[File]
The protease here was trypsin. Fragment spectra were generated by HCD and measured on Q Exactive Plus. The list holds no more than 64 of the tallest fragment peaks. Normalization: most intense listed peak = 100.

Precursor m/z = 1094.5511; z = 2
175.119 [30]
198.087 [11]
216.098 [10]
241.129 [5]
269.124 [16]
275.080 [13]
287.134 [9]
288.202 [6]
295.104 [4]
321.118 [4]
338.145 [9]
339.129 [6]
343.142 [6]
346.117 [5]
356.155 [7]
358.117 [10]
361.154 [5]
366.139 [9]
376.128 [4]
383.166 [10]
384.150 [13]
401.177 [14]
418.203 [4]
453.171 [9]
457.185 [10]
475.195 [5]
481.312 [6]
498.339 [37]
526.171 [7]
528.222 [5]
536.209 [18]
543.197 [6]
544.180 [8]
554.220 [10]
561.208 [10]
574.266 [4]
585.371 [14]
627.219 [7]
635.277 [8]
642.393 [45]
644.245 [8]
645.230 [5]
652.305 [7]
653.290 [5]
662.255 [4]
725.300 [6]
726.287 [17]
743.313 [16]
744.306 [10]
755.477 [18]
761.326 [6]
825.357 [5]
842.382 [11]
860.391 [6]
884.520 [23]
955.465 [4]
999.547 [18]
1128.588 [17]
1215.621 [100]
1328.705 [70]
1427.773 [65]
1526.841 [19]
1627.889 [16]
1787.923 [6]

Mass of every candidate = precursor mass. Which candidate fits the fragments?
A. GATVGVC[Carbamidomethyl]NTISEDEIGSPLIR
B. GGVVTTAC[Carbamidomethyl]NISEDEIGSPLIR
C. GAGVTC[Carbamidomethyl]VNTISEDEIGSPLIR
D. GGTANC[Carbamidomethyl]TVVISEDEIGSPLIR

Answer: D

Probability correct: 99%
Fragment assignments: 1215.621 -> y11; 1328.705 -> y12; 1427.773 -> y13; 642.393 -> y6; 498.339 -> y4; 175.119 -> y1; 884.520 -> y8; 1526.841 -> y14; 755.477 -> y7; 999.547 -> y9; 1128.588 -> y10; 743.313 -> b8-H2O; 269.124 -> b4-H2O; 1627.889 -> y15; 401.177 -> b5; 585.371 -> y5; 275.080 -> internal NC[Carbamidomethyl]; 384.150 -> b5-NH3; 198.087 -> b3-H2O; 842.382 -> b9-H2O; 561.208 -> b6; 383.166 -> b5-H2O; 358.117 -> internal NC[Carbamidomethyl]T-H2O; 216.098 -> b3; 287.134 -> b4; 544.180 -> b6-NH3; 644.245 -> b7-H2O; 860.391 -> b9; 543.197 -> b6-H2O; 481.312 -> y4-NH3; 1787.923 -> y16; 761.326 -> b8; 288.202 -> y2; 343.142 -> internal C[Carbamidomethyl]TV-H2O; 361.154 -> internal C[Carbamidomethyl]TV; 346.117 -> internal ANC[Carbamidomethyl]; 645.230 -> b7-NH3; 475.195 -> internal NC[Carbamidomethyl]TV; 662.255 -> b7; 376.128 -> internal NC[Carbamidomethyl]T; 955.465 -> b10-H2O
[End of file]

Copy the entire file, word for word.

The protease here was trypsin. Fragment spectra were generated by HCD and measured on Q Exactive Plus. The list holds no more than 64 of the tallest fragment peaks. Normalization: most intense listed peak = 100.

Precursor m/z = 1094.5511; z = 2
175.119 [30]
198.087 [11]
216.098 [10]
241.129 [5]
269.124 [16]
275.080 [13]
287.134 [9]
288.202 [6]
295.104 [4]
321.118 [4]
338.145 [9]
339.129 [6]
343.142 [6]
346.117 [5]
356.155 [7]
358.117 [10]
361.154 [5]
366.139 [9]
376.128 [4]
383.166 [10]
384.150 [13]
401.177 [14]
418.203 [4]
453.171 [9]
457.185 [10]
475.195 [5]
481.312 [6]
498.339 [37]
526.171 [7]
528.222 [5]
536.209 [18]
543.197 [6]
544.180 [8]
554.220 [10]
561.208 [10]
574.266 [4]
585.371 [14]
627.219 [7]
635.277 [8]
642.393 [45]
644.245 [8]
645.230 [5]
652.305 [7]
653.290 [5]
662.255 [4]
725.300 [6]
726.287 [17]
743.313 [16]
744.306 [10]
755.477 [18]
761.326 [6]
825.357 [5]
842.382 [11]
860.391 [6]
884.520 [23]
955.465 [4]
999.547 [18]
1128.588 [17]
1215.621 [100]
1328.705 [70]
1427.773 [65]
1526.841 [19]
1627.889 [16]
1787.923 [6]

Mass of every candidate = precursor mass. Which candidate fits the fragments?
A. GATVGVC[Carbamidomethyl]NTISEDEIGSPLIR
B. GGVVTTAC[Carbamidomethyl]NISEDEIGSPLIR
C. GAGVTC[Carbamidomethyl]VNTISEDEIGSPLIR
D. GGTANC[Carbamidomethyl]TVVISEDEIGSPLIR

Answer: D

Probability correct: 99%
Fragment assignments: 1215.621 -> y11; 1328.705 -> y12; 1427.773 -> y13; 642.393 -> y6; 498.339 -> y4; 175.119 -> y1; 884.520 -> y8; 1526.841 -> y14; 755.477 -> y7; 999.547 -> y9; 1128.588 -> y10; 743.313 -> b8-H2O; 269.124 -> b4-H2O; 1627.889 -> y15; 401.177 -> b5; 585.371 -> y5; 275.080 -> internal NC[Carbamidomethyl]; 384.150 -> b5-NH3; 198.087 -> b3-H2O; 842.382 -> b9-H2O; 561.208 -> b6; 383.166 -> b5-H2O; 358.117 -> internal NC[Carbamidomethyl]T-H2O; 216.098 -> b3; 287.134 -> b4; 544.180 -> b6-NH3; 644.245 -> b7-H2O; 860.391 -> b9; 543.197 -> b6-H2O; 481.312 -> y4-NH3; 1787.923 -> y16; 761.326 -> b8; 288.202 -> y2; 343.142 -> internal C[Carbamidomethyl]TV-H2O; 361.154 -> internal C[Carbamidomethyl]TV; 346.117 -> internal ANC[Carbamidomethyl]; 645.230 -> b7-NH3; 475.195 -> internal NC[Carbamidomethyl]TV; 662.255 -> b7; 376.128 -> internal NC[Carbamidomethyl]T; 955.465 -> b10-H2O